The United States is currently in the grips of its first government shutdown since 2013 and with no budget in place, both sides of the aisle are refusing to budge.

For much of last week, senators, congressmen and the White House were in deep talks to discuss a new budget, but disagreements meant that they missed their deadline at midnight on Saturday (20 January).

While there have been a number of shutdowns over the years, this marks the first time that one has taken place despite a single party, in this case the Republicans, controlling the White House, Senate and the House.

What happens during a US government shutdown?

When the US government shuts down, all non-essential staff are furloughed, which means that they are sent home and are not paid until the government resumes.

While thousands of workers will not show up for work on Monday morning, people in jobs that protect "life or human property" such as the military, law enforcement and air traffic control will remain at work.

Those who do work however, may not receive their cheques until the end of the budget impasse.

What has caused the shutdown?

Funding in the US for government services requires approval at various stages. A previous possible shutdown came in the autumn, but officials on the Hill were able to agree a short-term measure to keep government running until 20 January. Unlike in the autumn, there were no such agreements this time around.

Republicans in the House passed the needed stop-gap for funding legislation, but their colleagues in the upper chamber, the Senate, require support from 10 Democrats. Five Democrats supported the stop-gap, but five Republicans voted against the measures.

On this occasion, the disagreements focus on events inside the White House. Politicians from both sides of the house met with Donald Trump last week to discuss the Deferred Action for Childhood Arrivals (Daca) bill. Trump has called for the end of protection for the 800,000 so called Daca "dreamers."

Democrats want to see a deal that will ensure protections for the dreamers, but discussion in the White House ended without agreement, resulting in the now infamous "shithole" meeting in which Trump made derogatory remarks about Haiti, El Salvador and Africa.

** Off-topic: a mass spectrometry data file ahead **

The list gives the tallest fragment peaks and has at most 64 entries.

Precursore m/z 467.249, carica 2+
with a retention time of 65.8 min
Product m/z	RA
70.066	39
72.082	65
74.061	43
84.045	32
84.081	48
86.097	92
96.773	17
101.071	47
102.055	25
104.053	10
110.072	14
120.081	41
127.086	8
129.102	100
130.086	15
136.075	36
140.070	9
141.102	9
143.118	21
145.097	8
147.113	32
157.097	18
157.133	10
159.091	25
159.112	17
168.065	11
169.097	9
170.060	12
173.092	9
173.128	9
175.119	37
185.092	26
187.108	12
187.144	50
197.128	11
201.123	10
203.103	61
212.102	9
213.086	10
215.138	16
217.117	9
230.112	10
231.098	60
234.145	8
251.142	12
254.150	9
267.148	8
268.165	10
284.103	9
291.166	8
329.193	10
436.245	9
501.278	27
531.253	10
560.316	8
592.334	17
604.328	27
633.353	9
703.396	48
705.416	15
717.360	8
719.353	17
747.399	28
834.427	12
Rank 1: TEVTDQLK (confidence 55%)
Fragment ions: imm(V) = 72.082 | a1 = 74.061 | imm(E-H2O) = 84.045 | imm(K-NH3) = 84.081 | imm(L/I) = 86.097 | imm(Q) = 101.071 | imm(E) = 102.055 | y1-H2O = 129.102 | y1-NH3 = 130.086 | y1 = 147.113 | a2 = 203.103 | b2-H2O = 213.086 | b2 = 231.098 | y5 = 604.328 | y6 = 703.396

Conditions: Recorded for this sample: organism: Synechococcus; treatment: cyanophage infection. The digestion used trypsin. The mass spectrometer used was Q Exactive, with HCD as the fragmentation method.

When will the shutdown end?

Negotiations are ongoing in Washington with the possibility of a new Senate vote on Monday (22 January).

Senate majority leader, Republican Mitch McConnell said that he was hoping to reach a deal that would see government through until 8 February.

Both sides want to see a quick agreement to the ongoing impasse, but time doesn't appear to be healing political wounds. Attacks from senators, the White House and others have only intensified over the weekend.

Senators and representatives refuse to take pay during shutdown

This November, midterm elections will see many careers put on the line, and to avoid political defeats at the ballot box, congressmen are sticking to their guns. One measure that some are taking to look good to constituents, is to refuse pay.

Representative Mark Walker of North Carolina (Republican) has asked for his pay to be withheld until the end of the budgetary chaos.

Republican congressman Scott Taylor of Virginia, tweeted that he plans to donate his salary to a military/veterans' charity each day the government is shut down.

The Democratic senator from Nevada, Catherine Cortez Musto, said that she too would be donating her salary. In a statement, Musto said: "I will not go home and take my salary for as long as my constituents are being impacted by President Trump's irresponsible choice to shut down the government."

Democratic Representative John Delaney of Maryland said that he too would donate his salary during the shutdown.

On Friday (19 January), five Democrats went a step further and called for legislation that would keep members of Congress from getting paid during shutdowns.

Despite the push for change, the legislation wouldn't be able to to take hold until January 2019, meaning it couldn't cover the current or any other shutdowns in 2018.

US Congress
Reuters/Jonathan Ernst